49ers RB Jerick McKinnon Suffered Potential Setback in Recovery from Knee Injury

Joseph Zucker@@JosephZuckerFeatured ColumnistAugust 28, 2019

San Francisco 49ers running back Jerick McKinnon runs with the ball during NFL football practice at the team's headquarters Thursday, July 26, 2018, in Santa Clara, Calif. (AP Photo/Ben Margot)
Ben Margot/Associated Press

San Francisco 49ers running back Jerick McKinnon experienced a setback in his recovery from a torn ACL he suffered last September, general manager John Lynch confirmed Wednesday.

Lynch told KNBR, "Yesterday was not encouraging," with regard to McKinnon's return to practice (h/t the San Francisco Chronicle's Eric Branch).

The Athletic's Cam Inman added more perspective:

Cam Inman @CamInman

I saw McKinnon adjust his knee brace at one point, didn’t look comfortable but didn’t look in pain. This casts doubt on his roster status. Has to be on Club 53 on Saturday to go on short-term IR afterward. If IR now, done for year, again https://t.co/Ps7stu5H8e

NFL Network's Tom Pelissero reported McKinnon had a "flare-up" and that the 49ers are determining the extent of the situation before making their next move.

Matt Barrows @mattbarrows

Jerick McKinnon has suffered three flare-ups in his surgically repaired right knee: * Before training camp. He began training camp on PUP * After his initial return to practice Aug. 6 * After his second return to practice Tuesday

San Francisco signed McKinnon to a four-year, $30 million deal that included $18 million guaranteed last offseason. He was coming off a productive 2017 campaign in which he gained 991 yards from scrimmage and scored five touchdowns.

While the Niners planned on McKinnon being a part of their backfield in 2019, they also planned for the possibility his knee injury could continue to be an issue.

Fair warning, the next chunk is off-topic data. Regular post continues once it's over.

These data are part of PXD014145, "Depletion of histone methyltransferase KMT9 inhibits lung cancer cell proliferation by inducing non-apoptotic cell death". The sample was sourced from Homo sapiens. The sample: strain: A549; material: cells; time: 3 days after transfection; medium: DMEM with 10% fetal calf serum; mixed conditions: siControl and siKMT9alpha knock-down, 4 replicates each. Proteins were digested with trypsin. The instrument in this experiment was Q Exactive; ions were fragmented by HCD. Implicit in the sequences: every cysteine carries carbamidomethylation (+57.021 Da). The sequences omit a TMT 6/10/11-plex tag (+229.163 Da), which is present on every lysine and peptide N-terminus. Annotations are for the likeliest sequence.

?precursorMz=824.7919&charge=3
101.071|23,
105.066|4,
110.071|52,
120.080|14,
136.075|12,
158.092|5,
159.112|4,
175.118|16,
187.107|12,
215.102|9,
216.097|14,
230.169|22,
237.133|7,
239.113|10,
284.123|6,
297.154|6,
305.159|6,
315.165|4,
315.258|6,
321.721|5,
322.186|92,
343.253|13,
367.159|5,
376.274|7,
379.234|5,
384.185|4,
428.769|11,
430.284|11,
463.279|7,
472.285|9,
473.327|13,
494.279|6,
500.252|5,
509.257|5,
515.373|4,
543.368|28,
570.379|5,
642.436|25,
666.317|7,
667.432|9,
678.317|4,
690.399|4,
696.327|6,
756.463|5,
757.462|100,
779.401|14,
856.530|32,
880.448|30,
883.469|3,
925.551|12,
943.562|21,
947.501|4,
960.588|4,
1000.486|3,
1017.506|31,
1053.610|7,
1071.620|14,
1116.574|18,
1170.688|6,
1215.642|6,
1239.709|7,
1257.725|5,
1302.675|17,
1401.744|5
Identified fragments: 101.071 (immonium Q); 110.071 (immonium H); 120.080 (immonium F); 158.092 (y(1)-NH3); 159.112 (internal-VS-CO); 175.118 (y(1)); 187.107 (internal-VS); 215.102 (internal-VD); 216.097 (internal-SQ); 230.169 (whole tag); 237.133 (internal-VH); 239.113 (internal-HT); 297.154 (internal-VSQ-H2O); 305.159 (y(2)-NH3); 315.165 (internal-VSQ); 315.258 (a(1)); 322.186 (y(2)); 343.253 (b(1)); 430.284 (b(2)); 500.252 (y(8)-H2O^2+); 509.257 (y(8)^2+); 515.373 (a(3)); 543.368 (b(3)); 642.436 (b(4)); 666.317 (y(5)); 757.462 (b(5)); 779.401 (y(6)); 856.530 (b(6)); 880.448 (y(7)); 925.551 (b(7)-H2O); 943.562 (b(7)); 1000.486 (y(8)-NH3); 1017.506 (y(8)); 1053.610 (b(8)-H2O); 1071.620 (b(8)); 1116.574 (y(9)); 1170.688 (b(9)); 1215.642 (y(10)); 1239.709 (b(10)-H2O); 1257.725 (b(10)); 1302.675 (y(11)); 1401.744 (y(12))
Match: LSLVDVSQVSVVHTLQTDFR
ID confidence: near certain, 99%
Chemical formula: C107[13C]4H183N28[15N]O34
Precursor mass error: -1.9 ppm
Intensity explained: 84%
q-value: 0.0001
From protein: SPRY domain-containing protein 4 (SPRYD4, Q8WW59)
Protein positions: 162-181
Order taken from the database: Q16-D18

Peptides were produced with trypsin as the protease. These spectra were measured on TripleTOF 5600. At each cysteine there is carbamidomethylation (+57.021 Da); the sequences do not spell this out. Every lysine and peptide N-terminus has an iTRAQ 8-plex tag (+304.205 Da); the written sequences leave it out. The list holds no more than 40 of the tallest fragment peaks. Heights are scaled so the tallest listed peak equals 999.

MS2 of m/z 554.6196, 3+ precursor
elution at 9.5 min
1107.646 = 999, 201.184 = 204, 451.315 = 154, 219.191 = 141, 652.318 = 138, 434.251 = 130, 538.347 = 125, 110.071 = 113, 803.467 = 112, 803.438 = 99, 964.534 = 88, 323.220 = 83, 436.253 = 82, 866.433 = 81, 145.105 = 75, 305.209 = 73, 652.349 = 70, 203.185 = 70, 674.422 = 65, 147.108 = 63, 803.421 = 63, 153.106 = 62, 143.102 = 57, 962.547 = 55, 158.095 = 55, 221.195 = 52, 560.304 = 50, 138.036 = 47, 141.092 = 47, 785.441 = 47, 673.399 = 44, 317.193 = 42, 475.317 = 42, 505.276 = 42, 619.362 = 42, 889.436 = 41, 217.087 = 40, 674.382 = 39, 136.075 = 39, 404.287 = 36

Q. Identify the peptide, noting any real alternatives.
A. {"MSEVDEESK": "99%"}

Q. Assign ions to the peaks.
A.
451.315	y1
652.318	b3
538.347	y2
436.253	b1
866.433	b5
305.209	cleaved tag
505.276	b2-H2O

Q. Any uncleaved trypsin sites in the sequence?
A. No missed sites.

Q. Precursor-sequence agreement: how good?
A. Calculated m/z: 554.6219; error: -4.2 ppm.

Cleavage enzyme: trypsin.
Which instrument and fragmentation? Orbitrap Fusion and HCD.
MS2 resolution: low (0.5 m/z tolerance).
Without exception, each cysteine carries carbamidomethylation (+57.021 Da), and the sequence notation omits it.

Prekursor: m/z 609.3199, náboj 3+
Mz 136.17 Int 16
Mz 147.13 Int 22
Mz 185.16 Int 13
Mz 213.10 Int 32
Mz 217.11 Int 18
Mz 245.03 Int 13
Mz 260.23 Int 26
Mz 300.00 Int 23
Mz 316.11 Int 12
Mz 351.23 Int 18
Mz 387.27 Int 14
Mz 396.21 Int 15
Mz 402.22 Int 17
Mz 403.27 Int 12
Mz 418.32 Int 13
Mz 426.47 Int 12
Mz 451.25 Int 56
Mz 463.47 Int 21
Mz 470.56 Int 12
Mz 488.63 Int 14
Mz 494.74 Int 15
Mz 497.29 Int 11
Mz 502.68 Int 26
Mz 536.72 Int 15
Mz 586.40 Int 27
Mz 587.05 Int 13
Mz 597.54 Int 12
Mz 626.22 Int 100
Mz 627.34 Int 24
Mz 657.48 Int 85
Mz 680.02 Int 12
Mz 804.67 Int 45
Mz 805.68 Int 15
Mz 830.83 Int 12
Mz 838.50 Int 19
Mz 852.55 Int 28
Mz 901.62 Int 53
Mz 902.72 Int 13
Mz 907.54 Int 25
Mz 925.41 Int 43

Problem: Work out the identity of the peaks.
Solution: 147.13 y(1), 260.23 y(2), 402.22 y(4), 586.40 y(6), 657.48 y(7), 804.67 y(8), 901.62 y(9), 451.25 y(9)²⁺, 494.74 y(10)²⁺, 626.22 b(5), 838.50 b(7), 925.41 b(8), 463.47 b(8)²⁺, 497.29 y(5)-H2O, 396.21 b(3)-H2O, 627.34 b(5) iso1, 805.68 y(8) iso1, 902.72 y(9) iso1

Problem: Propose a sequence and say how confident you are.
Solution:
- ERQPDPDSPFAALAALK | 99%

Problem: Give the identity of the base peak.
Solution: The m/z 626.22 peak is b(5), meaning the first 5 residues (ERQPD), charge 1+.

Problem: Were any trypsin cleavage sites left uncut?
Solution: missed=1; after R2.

Rob Lowder @Rob_Lowder

Jerick McKinnon’s struggle to return from a torn ACL is one of the many reasons the #49ers have invested so heavily in the backfield. Shanahan’s offense won’t skip a beat with Tevin Coleman, Matt Breida and Raheem Mostert, who can all contribute both as a back and receiver.

Matt Breida led the team in rushing yards (814) while averaging 5.3 yards per carry last season. Even if McKinnon is healthy enough to suit up in Week 1 on Sept. 8 against the Tampa Bay Buccaneers, Breida is San Francisco's primary ball-carrier.

The 49ers also signed Tevin Coleman to a two-year, $8.5 million deal to provide an aerial dimension at running back. Coleman had 92 receptions for 1,010 yards and 11 touchdowns in four years with the Atlanta Falcons. He can ease some of the rushing load on Breida as well.

The finances will make it tough for San Francisco to release McKinnon outright. Even as a post-June 1 cut, he'd count for $5.7 million in dead money for 2019, with only $50,000 in salary-cap savings.

Placing him on injured reserve and evaluating his long-term future at a later date might be Lynch's only move.